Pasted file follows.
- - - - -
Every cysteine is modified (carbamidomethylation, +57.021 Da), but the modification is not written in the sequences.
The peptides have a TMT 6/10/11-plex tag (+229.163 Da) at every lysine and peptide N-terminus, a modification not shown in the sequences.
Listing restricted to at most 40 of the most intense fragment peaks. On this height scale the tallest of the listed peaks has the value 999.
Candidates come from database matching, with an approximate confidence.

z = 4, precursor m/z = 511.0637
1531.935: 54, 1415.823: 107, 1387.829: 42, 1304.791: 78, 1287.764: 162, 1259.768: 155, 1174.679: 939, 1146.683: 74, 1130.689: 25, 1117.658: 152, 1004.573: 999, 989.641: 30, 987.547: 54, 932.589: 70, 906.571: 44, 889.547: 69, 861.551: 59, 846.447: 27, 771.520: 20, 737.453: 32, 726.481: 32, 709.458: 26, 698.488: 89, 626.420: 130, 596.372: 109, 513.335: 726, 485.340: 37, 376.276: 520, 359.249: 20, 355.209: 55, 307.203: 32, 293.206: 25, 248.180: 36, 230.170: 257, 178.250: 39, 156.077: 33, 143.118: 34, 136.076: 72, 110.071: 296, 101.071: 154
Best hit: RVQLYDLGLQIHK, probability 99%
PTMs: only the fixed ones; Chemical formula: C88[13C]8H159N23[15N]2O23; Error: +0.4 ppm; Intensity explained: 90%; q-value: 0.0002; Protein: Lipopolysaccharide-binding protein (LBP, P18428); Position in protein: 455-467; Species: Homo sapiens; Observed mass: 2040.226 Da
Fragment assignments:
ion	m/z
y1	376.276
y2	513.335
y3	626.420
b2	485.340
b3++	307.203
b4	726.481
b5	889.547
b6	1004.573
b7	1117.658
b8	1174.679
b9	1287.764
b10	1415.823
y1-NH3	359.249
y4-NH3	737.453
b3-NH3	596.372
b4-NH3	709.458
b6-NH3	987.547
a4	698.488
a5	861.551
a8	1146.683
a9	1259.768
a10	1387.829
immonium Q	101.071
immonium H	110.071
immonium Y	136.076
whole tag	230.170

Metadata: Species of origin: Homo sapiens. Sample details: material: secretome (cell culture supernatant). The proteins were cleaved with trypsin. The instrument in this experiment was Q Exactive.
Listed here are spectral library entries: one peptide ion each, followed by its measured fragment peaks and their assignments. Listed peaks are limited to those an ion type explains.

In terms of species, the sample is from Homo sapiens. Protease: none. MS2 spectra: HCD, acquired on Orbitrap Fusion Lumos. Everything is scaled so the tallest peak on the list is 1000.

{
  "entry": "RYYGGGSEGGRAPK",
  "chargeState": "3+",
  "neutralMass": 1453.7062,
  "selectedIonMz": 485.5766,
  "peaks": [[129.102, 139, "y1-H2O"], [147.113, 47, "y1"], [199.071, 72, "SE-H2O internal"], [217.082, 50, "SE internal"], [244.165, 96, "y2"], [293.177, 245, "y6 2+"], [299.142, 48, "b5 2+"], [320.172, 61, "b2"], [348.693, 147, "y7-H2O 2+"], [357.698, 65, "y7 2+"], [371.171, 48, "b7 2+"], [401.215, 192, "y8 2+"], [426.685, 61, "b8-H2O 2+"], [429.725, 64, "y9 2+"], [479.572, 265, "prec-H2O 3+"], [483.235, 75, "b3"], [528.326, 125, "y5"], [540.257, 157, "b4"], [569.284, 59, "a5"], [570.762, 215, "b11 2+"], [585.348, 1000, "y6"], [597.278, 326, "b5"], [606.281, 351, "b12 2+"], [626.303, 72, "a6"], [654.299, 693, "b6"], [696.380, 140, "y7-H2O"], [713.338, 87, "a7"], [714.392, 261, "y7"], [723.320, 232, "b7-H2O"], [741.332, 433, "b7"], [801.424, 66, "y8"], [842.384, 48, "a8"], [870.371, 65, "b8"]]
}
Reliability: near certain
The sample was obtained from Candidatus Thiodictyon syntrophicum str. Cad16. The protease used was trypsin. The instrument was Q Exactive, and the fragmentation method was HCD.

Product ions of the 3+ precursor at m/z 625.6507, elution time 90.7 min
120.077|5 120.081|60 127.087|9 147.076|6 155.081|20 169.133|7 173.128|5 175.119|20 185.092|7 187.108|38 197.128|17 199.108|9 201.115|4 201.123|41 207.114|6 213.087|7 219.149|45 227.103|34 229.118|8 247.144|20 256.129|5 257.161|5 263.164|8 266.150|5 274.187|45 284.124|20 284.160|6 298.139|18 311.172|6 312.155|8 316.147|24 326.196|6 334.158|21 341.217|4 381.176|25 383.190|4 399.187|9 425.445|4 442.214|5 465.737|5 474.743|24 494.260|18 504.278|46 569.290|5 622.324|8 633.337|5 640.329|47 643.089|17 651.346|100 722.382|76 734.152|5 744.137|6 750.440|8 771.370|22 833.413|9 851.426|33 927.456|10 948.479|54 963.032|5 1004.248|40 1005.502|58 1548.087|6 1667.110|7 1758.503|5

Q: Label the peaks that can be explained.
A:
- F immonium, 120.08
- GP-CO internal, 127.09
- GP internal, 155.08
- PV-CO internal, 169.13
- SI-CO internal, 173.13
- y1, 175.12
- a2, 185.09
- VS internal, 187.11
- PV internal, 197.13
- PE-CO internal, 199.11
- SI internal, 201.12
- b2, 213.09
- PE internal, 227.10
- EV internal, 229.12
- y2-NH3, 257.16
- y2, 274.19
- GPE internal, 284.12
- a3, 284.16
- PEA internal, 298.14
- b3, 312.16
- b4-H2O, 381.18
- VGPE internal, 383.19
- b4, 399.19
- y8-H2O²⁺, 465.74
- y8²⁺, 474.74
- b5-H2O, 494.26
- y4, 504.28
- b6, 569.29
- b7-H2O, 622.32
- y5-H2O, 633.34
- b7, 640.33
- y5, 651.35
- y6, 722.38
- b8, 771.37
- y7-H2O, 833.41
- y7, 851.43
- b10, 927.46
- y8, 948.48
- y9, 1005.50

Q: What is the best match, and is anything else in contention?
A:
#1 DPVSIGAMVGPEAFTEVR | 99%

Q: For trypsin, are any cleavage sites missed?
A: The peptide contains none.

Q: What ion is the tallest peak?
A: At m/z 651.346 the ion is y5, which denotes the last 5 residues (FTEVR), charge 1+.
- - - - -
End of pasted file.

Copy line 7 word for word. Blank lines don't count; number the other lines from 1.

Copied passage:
Best hit: RVQLYDLGLQIHK, probability 99%